It’s Twitter Tip Tuesday — every Tuesday we’ll focus on one Twitter Tip and show you how to integrate it into your social media strategy. This week we remind you to check your Twitter social sharing buttons on your website or blog to make sure they point to your Twitter handle and not someone else’s.

If you have a website or a blog, chances are you have social sharing icons installed on your site. These icons or buttons usually appear near your headline or at the bottom of your articles and allow readers to easily share your content right from your website. Here’s what you need to look for to make sure these buttons are configured properly.

Promote Your Twitter Handle — Not Someone Else’s

Tweet Button

There are a number of different Twitter Widgets, applications and plugins that you can add to your website or blog to help people share your content on Twitter. Once you install the widget, a button such as “Retweet” or “Share on Twitter” appears on your page wherever you specified in the code.

When a reader clicks on the button or icon to share to Twitter, usually a Twitter pop-up appears with the title of the page or article, followed by a link to the page and a reference to the Twitter account associated with the content. A reader then clicks a “Submit” or “Tweet” button to post the link to Twitter. In the example below, the settings for the official Twitter “Tweet” button have been modified to include the @Sprout_Insights Twitter handle every time someone wants to share any of our articles on Twitter.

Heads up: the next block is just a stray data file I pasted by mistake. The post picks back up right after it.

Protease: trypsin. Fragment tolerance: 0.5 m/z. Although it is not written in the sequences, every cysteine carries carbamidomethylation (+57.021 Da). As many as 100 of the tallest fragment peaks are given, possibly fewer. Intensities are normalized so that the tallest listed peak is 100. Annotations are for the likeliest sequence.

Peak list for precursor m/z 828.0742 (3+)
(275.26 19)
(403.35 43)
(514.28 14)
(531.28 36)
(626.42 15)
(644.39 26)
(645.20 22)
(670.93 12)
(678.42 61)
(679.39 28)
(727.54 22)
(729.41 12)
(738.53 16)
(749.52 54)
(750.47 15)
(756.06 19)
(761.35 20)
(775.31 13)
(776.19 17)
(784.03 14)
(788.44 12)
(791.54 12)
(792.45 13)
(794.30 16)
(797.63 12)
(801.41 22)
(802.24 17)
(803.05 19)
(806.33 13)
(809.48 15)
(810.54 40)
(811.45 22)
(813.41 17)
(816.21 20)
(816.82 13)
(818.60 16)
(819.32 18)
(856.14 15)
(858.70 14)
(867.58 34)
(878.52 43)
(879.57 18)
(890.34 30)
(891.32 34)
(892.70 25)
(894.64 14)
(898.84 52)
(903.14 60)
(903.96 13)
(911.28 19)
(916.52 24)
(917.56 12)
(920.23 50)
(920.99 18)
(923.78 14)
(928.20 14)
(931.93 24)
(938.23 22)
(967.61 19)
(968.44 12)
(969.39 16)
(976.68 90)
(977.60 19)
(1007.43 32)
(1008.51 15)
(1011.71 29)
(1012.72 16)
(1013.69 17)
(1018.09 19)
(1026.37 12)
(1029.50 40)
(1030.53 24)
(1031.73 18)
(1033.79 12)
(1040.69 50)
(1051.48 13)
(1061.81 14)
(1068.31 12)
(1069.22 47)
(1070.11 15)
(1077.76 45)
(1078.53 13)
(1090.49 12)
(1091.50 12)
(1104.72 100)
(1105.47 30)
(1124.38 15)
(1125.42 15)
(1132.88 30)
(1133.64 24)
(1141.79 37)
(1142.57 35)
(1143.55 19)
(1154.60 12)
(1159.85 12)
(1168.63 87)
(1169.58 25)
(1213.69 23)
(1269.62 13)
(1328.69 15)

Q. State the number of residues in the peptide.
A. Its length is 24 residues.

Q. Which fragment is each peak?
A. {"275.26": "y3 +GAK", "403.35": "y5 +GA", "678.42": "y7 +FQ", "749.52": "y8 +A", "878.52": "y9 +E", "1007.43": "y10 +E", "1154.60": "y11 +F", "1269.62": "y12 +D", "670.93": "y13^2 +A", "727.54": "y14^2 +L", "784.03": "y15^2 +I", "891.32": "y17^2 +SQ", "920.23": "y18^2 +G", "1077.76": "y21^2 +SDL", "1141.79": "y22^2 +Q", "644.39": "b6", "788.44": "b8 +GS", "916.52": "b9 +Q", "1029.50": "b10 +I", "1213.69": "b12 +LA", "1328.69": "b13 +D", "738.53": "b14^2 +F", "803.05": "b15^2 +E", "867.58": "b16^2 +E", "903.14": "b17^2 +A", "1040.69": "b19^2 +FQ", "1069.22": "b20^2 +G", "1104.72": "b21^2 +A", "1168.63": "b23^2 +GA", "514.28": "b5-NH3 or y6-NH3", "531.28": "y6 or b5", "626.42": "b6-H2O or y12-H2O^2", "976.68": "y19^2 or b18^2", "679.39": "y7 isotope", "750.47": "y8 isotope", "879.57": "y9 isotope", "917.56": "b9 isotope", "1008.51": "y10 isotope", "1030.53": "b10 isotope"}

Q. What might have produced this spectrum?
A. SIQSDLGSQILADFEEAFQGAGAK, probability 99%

Retweet from Insights

In the example below, however, the default settings for the Twitter social sharing button on this website have not been modified to reflect the Twitter account associated with the content. Instead of including the Twitter handle of the website’s author, the default “@AddThis” account is included in the tweet.

Improperly Configured Tweet Button

If you look closely in the bottom-left corner, this link has been shared 28 times. That means the author has not been promoting his own Twitter account when his website’s content is being shared, he’s been promoting the Twitter account of the social sharing widget provider. Furthermore, these tweets do not show up as Twitter mentions to the author, so unless he’s been checking his Twitter “Interactions” he might not even know people are sharing his website content on Twitter.

Every social sharing solution provider has its own procedure to change the default settings of its widgets and plugins. Be sure to check the documentation or FAQ page for specific instructions on how to change the Twitter handle from its default setting to a custom Twitter handle of your choosing.

Also, be sure to test your social sharing buttons once they’ve been installed to make sure you’ve set up everything correctly. While it’s okay to acknowledge the provider of your social sharing widgets, you certainly don’t need to include its Twitter handle in your tweets every time your website content is shared on Twitter.